The victory of the far-right National Front (NF) in France’s regional elections last weekend was no surprise. Even though President Francois Hollande has finally risen to the demands of his office in his response to the horrific terror attacks in Paris in November, NF leader Marine Le Pen is seen by many French people as the politician who best captures the national mood, and is increasingly viewed as the front-runner for the next presidential ballot in 2017.
Since its foundation, the NF has slowly migrated from the fringes of politics to the mainstream, using fear and resentment of immigrants to boost its appeal. In the five years since she took over the party, Le Pen has abandoned the crude anti-Semitism of her father, the NF’s founder. Instead, she speaks in more populist tones, playing up fears of security, both physical and economic, while arguing that the country’s traditional leadership is too distanced from ordinary citizens’ concerns.
That approach paid off in the recent ballot. The National Front was first in the popular vote, winning 28 percent of ballots cast nationally, and it was ahead in six of the races to run France’s 13 regions. A second round of voting will occur on Sunday and experts predict the NF will prevail in at least two of the regions.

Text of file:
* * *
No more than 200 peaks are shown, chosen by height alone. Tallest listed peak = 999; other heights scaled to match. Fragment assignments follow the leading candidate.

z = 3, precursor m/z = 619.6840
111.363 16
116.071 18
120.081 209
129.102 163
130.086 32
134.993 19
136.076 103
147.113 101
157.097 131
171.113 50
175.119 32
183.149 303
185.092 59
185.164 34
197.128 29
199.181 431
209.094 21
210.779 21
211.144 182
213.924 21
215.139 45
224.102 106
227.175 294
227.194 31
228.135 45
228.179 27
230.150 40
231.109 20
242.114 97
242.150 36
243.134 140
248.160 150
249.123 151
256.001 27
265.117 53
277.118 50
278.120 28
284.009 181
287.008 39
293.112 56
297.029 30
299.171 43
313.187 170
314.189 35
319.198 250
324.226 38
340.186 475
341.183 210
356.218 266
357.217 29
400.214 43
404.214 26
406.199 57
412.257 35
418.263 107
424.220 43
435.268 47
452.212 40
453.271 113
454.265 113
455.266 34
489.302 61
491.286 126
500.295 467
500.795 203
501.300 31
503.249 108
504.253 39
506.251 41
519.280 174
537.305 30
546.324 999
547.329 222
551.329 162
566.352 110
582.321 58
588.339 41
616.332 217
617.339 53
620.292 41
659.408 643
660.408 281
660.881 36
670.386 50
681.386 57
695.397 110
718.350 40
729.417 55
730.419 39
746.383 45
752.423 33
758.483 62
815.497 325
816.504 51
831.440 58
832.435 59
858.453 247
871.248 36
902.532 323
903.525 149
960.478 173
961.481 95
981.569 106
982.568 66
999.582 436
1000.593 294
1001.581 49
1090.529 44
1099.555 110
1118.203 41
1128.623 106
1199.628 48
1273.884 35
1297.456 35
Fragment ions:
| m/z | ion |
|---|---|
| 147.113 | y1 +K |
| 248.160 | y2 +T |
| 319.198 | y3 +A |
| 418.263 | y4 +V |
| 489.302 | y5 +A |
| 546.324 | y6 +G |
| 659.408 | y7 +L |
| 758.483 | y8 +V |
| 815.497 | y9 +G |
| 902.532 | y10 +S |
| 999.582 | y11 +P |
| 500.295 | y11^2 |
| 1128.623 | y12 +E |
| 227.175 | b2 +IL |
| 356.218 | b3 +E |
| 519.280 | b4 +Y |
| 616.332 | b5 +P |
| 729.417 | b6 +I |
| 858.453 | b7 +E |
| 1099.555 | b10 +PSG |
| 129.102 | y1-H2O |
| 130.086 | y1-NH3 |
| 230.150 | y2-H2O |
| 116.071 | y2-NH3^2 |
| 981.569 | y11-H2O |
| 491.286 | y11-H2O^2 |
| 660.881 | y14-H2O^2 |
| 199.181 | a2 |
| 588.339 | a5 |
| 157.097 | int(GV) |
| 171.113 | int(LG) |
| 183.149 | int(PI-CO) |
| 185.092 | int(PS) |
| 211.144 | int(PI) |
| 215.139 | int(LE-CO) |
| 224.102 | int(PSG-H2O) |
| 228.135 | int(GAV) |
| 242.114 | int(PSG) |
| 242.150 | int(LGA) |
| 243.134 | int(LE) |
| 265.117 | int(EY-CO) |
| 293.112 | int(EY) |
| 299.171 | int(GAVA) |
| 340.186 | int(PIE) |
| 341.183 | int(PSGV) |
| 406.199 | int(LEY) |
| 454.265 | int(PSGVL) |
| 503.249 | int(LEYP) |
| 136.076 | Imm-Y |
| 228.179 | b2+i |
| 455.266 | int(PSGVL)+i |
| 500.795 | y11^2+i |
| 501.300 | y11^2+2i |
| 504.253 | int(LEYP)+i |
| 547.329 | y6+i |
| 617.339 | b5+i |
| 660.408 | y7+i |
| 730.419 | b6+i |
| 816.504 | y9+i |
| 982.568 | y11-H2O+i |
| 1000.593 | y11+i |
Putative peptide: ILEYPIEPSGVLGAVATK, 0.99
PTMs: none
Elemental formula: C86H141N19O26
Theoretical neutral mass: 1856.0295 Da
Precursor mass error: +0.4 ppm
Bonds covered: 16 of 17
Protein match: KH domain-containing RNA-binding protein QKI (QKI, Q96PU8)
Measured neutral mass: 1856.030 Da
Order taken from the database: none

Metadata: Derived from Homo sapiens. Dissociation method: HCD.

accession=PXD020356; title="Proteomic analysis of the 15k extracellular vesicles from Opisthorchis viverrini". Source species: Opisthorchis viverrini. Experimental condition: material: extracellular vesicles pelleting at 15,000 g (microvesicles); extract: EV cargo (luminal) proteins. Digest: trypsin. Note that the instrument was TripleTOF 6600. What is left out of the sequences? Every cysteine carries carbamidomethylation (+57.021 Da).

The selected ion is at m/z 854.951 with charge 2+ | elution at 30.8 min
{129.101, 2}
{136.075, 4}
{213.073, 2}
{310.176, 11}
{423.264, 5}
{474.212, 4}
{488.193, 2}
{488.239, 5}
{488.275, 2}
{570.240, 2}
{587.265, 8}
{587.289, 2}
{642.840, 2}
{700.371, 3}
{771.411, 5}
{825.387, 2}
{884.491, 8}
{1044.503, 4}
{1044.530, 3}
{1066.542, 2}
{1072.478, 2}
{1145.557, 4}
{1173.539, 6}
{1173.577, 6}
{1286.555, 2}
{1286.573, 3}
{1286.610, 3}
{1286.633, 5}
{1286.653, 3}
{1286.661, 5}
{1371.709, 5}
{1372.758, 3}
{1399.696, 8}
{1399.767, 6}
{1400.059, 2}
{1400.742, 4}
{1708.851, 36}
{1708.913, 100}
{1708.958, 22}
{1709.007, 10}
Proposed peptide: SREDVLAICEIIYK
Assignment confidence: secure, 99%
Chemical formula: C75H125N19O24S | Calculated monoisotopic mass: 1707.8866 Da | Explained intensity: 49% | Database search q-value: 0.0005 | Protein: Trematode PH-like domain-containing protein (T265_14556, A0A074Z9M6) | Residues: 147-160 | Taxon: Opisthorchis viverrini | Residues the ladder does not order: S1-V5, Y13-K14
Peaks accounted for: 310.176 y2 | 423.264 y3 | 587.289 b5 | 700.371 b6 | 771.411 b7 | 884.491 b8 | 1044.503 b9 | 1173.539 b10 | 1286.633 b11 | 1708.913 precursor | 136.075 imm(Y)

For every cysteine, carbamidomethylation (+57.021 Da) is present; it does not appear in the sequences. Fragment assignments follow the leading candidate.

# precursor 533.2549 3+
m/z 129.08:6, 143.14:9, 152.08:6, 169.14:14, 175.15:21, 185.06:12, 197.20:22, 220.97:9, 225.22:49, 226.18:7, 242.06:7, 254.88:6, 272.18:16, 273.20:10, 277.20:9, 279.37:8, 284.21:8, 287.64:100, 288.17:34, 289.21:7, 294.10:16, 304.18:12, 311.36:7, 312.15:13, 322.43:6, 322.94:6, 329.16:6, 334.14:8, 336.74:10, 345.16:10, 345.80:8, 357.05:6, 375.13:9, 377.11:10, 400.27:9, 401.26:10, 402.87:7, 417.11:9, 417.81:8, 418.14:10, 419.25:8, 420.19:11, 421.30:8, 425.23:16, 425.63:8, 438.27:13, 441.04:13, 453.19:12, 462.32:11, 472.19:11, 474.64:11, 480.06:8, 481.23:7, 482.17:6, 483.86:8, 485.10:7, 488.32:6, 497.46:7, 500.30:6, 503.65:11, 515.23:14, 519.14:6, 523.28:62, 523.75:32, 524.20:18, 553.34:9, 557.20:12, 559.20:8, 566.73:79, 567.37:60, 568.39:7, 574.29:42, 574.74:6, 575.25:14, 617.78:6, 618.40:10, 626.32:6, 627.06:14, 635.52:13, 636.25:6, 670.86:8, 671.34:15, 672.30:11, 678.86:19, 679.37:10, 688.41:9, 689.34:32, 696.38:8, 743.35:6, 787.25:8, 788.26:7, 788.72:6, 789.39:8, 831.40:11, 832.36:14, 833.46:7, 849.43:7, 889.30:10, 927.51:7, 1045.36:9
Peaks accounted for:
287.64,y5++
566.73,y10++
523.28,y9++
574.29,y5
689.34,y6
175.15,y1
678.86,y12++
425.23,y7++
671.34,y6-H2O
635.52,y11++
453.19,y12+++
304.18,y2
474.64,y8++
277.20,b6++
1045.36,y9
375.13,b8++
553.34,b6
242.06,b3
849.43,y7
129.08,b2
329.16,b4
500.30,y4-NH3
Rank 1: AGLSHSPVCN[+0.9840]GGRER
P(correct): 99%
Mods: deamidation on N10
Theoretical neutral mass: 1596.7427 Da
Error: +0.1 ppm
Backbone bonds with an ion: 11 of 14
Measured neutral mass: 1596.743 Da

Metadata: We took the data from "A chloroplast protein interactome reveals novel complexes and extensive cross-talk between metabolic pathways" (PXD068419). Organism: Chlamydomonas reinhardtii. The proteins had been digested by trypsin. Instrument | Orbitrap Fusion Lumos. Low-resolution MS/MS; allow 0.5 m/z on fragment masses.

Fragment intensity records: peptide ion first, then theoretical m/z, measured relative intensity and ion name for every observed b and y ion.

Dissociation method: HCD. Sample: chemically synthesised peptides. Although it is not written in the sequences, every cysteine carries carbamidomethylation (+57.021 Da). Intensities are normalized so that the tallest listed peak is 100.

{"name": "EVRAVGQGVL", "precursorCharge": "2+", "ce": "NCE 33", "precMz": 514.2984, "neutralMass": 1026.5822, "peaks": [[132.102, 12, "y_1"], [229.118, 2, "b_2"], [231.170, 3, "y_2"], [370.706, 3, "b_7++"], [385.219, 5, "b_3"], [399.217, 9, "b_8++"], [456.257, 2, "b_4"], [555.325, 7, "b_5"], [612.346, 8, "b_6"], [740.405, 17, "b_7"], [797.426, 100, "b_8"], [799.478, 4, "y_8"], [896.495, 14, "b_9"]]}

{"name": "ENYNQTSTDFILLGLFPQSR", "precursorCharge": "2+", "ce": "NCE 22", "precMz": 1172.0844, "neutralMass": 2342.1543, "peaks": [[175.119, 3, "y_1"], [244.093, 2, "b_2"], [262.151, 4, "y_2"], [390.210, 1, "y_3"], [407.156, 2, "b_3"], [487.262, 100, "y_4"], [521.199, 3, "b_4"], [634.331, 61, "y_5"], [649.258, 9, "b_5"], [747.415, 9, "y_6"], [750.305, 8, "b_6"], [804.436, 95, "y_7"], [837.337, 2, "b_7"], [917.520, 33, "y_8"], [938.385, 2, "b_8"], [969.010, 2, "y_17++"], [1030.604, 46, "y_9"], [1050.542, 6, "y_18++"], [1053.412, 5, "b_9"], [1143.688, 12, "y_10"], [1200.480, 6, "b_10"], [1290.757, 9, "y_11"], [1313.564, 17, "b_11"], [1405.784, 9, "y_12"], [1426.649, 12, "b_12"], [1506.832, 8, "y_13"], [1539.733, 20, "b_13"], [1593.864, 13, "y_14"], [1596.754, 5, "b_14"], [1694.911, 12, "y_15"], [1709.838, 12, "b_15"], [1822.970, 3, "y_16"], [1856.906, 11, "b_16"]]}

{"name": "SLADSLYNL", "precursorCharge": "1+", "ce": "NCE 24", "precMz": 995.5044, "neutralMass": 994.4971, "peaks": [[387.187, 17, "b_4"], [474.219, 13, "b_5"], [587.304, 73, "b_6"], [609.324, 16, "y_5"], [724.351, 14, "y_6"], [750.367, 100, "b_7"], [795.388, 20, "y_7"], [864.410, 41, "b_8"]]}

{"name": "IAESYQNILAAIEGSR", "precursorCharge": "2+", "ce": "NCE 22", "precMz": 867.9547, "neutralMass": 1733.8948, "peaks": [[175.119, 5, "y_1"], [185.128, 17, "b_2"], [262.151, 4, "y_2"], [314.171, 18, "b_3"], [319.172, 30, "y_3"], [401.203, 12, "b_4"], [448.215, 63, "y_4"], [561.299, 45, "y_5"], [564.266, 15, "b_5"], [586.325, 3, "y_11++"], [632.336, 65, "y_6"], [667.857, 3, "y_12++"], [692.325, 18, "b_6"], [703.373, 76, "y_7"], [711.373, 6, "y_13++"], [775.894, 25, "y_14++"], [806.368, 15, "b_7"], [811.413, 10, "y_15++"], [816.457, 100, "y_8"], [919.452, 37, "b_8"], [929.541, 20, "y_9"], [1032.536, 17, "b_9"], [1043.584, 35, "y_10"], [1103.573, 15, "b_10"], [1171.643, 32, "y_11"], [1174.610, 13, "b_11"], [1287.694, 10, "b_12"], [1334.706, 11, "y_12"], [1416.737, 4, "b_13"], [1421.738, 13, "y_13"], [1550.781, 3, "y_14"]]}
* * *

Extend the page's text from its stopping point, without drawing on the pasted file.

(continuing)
The NF’s success will also depend on the degree to which Hollande’s Socialists and the center-right Republican party, headed by former President Nicolas Sarkozy, are prepared to join forces against it. In the past, the two mainstream parties agreed that the NF was beyond the pale and electoral cooperation was desirable to block its ascent. That may not be the case this time. After the last Sunday vote, Sarkozy said he would “neither withdraw, nor fuse” with any other party.
If that is not a bargaining tactic, the center will remain divided and the NF will be the governing party in several regions. They will then serve as the platform for Le Pen’s assault on the presidency. France’s mainstream politicians have a year and a half to reclaim their politics.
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